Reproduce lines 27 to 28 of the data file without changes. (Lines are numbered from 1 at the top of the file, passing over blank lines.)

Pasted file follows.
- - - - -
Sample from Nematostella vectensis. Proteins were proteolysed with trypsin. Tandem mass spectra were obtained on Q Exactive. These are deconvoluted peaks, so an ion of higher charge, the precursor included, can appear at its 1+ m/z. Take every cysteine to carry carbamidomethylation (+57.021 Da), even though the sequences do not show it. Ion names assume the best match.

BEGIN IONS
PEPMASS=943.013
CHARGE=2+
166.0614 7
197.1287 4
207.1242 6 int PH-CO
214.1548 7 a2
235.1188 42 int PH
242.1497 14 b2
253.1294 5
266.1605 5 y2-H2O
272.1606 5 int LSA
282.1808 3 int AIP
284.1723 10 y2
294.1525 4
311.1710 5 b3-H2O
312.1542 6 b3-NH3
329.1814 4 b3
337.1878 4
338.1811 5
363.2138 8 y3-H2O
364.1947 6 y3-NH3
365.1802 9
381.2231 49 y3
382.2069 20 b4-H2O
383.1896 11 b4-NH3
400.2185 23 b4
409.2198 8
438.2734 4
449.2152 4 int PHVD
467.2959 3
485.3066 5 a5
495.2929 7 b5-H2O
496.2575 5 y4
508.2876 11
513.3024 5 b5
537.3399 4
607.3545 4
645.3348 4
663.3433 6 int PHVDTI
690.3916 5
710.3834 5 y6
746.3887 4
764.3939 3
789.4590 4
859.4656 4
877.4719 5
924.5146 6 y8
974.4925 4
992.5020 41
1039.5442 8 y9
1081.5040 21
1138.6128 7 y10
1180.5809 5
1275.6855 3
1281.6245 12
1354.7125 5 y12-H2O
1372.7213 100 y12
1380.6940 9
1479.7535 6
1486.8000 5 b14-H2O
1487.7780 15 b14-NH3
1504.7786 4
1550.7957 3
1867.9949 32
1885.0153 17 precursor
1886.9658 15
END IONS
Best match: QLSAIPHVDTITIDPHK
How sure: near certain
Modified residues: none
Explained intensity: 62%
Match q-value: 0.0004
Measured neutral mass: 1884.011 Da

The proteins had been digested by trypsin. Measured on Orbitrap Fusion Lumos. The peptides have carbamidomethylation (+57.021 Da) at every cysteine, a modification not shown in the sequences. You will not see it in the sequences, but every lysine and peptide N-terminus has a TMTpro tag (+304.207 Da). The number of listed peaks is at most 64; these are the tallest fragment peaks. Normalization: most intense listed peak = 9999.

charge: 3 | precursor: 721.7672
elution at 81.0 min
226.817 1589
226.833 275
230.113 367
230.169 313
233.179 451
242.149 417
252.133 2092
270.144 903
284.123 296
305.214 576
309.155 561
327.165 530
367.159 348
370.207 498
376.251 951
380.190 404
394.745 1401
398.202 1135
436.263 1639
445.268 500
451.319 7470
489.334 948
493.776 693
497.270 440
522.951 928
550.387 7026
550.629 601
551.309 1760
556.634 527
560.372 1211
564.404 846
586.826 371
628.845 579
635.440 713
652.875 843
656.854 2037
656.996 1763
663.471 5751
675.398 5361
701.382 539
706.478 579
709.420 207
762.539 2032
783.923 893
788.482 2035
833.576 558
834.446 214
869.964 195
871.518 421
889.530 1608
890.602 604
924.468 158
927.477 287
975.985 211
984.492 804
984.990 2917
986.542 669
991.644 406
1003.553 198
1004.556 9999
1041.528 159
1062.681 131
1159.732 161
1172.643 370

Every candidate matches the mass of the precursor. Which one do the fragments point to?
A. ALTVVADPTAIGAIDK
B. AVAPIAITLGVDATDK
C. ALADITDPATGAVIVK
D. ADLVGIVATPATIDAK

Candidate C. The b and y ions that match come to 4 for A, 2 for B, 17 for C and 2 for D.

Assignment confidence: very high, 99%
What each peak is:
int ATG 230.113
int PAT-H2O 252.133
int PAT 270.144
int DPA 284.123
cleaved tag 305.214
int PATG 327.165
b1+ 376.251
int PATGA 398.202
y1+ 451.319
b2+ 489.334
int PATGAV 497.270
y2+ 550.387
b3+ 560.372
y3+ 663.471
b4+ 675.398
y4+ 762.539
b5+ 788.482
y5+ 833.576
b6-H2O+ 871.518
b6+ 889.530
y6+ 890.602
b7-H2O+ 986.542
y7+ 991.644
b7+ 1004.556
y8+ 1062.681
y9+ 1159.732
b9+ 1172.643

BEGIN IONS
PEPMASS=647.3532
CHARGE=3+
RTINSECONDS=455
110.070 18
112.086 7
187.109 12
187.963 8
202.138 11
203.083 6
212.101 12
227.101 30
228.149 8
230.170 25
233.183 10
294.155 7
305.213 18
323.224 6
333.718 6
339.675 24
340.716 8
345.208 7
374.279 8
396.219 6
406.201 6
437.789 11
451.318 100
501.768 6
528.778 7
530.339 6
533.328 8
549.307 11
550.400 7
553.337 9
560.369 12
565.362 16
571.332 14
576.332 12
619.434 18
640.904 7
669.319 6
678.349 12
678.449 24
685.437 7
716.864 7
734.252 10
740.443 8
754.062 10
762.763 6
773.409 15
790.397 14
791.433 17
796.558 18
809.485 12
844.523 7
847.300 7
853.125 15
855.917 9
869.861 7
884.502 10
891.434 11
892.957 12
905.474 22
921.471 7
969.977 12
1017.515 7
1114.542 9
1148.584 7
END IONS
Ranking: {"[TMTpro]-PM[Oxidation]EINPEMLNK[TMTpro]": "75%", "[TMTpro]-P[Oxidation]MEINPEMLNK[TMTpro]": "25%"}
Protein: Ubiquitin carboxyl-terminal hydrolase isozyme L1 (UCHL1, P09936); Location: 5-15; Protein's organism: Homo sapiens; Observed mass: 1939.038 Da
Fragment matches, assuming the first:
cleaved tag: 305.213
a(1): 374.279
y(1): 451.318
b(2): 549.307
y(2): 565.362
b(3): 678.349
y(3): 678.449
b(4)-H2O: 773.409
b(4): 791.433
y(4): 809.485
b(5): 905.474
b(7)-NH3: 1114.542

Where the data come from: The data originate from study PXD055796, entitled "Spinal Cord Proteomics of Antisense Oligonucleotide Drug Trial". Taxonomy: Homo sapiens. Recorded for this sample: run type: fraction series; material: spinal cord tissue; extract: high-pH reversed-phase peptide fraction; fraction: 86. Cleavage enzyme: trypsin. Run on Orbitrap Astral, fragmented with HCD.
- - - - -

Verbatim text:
383.1896 11 b4-NH3
400.2185 23 b4